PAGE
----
Review Lenovo Thinkpad SL500 Notebook
Thinkpad for Everyone
Lenovo intends to attract attention of the very big number of potential customers in the low price category by the launch of the Thinkpad SL series. Thereby, the SL models should offer the successful Thinkpad qualities at an attractive entry level price, which makes it affordable for everyone. Overall, the SL series approaches the consumer sector.
After testing the compact 14 inch notebook of the SL series, the Lenovo Thinkpad SL400, we now look at the bigger 15 inch colleague, the SL500, in this review. In total Lenovo offers the new SL notebooks in three different sizes: SL500 - 15.4 inch, SL400 - 14.1 inch, and SL300 - 13.3 inch screen diagonal.
How can the as such worthy Thinkpad Business notebook get closer to the consumer market without completely differing from the design properties of the business models? Right, by high-gloss surfaces. At least this was also the idea of Lenovo's creatives.
The result: A black finished display lid in piano look, which is usually only for models not designed for business. This is not a surprise, because this high-gloss surfaces are usually very sensitive to signs of wear and tear like scratches and stress marks. Especially if a notebook is predominantly used on-the move, this is a fact that should not be neglected.
Another problem, which is not that crucial, is that the high-gloss surfaces are sensitive to dirt. If you do not work with your velveteen gloves on, unappetising fingerprints and many highly visible dust particles are unavoidable. The only thing you can do is to clean them frequently with a slightly wet and clean cloth, or even better with a micro-fibre cloth.
It was decided not to change the colour design of the SL series. It is also decently black, whereas the red trackpoint is still the only colour accent. Nevertheless, the SL models come with a small gimmick:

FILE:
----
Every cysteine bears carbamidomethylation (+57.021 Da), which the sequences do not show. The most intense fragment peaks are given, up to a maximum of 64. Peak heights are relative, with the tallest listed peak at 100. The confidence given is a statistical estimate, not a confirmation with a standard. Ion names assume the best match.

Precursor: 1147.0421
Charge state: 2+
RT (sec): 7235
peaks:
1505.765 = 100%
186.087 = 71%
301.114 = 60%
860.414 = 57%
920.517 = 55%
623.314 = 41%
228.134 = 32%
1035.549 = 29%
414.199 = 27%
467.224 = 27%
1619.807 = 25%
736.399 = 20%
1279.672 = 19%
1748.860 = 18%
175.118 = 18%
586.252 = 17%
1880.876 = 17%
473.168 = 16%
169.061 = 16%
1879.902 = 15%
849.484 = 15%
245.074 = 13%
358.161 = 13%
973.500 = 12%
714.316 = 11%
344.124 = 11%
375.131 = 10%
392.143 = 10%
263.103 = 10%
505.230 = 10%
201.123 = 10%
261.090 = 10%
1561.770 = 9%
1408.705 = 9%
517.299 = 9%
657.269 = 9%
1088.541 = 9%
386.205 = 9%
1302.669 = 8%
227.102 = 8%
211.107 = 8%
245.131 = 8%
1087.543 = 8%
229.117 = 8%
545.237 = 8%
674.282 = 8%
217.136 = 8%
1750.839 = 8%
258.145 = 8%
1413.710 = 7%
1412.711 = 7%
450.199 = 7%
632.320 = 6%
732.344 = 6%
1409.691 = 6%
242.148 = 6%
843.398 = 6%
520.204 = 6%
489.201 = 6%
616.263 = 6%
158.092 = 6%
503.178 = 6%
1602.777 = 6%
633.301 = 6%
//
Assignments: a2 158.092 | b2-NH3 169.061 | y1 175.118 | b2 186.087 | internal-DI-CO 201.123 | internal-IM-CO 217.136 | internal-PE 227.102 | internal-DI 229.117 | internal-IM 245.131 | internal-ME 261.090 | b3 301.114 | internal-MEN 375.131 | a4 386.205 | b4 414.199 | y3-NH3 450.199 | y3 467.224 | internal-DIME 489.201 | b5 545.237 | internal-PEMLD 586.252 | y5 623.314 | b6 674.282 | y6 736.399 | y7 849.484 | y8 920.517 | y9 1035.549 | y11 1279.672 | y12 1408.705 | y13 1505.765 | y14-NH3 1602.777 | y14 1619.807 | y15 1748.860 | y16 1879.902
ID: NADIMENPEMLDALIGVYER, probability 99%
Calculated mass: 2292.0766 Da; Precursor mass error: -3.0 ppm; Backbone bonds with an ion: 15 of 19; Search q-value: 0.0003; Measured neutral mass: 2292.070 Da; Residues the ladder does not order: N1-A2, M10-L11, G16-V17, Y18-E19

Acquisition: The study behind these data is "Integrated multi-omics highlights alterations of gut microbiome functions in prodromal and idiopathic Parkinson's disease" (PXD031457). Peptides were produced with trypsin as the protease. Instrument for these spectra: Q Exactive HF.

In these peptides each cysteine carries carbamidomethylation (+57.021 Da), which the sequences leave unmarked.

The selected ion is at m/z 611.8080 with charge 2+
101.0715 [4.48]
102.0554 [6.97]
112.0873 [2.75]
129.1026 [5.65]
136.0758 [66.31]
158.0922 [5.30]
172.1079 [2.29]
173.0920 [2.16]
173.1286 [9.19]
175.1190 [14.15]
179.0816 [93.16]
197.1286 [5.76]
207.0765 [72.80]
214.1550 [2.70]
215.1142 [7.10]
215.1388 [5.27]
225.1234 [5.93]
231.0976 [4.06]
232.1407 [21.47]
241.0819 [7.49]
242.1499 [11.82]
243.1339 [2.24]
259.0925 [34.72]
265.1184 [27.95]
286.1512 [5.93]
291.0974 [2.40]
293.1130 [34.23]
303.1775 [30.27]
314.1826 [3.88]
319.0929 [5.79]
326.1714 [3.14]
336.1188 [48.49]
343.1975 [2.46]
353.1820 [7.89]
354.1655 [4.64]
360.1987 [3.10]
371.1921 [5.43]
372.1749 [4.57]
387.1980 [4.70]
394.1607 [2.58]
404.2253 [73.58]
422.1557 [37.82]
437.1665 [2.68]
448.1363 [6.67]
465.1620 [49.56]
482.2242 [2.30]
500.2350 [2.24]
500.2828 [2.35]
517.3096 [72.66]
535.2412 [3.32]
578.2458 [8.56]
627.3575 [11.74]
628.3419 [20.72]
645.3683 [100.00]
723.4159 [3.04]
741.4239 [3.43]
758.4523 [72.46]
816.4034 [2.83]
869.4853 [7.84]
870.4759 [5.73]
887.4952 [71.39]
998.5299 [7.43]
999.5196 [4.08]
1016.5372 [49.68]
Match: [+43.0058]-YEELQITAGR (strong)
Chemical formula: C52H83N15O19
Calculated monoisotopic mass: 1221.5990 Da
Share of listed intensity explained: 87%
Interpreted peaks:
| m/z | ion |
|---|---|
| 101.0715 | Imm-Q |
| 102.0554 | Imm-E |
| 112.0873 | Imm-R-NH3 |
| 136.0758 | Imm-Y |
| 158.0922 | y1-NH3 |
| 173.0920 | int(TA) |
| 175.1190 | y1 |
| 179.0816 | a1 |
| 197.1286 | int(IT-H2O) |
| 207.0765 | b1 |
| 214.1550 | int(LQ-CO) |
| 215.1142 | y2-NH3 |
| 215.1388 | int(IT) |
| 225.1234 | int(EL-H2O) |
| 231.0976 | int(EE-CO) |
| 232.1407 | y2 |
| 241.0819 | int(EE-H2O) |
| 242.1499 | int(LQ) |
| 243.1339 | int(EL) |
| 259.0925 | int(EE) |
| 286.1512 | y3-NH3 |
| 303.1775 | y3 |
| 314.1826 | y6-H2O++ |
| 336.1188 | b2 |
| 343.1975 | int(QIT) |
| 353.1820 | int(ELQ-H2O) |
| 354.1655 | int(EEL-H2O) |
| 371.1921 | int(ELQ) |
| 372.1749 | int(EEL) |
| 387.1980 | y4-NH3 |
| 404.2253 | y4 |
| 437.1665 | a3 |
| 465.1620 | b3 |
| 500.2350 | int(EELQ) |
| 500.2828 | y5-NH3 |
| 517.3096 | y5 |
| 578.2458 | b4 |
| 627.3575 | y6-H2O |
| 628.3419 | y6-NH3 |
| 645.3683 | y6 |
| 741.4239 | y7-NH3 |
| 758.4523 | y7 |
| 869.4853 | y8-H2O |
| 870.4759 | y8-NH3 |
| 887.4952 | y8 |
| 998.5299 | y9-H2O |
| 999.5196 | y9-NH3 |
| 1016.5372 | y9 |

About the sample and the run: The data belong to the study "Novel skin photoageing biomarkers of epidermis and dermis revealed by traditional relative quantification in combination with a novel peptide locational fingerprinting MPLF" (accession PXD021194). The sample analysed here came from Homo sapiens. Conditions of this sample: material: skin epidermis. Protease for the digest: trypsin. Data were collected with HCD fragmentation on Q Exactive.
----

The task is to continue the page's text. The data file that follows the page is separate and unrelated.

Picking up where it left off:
The Thinkpad logo on the display lid has a red LED instead of the dot on the i. This especially attracts attention in a little bit darkened indoor rooms. So, the new SL series has a property, which former Thinkpad models consistently abstained from. That is being an offensive eye-catcher. This is self-explanatory, because one would not like envious glances at somebodies notebook in the office.
Also the shape of the case differs essentially from the 'genuine' business models by Lenovo. While these have simple and worthy shapes, the SL500 has a nearly agressive v formation, which lets this notebook with a height of above 40 mm look clearly more agile and slimmer than it actually is. Unfortunately this has a negative impact on the offered ports, which again distinguishes the SL500 from the other Thinkpad models. You can read more about this in the connectivity section.
The SL500 offers the usual Thinkpad qualities in terms of stability of the case. On the top side and on the bottom side of the base unit, it is very resistant against punctual force. Even the display in high-gloss look is no exception in this aspect. The role of materials has been obviously exchanged compared to the T series. The trough of the SL500'S case is made of plastics, while the palm rest areas are made of a metallic material.
However, a not visible metal frame inside, which connects all parts firmly to each other, makes this notebook very flexural rigid. Creaking noises while handling this notebook could not be heard.
Alike its colleagues, also the Thinkpad SL500 is equipped with a relatively clearly shaped Clamshell design of the display. If closed, it folds with the base unit, and is so able to well cushion shocks in case it falls.
The hinges were also a little bit redesigned, but are still made of a metallic alloy and are able to steady the display. However, this notebook does not have a transport hook, which would secure the display if closed. This is solely up to the hinges.
The main problem of the location of the offered interfaces is, alike with the already reviewed SL400, the shape of the case. The flanks are wedge-shaped towards the back, so, the interfaces are rather hidden and difficult to access. E.g., if you want to connect a simple USB jack into one of the designated ports, you either need to bend down and move your head close to the table board or lift the notebook from the table. It's up to the user, which of these methods is finally more elegant.
Not only the look, also the connectivity is more consumer like than business-like. E.g., Lenovo did not include a docking port, which would be obligatory for a business notebook.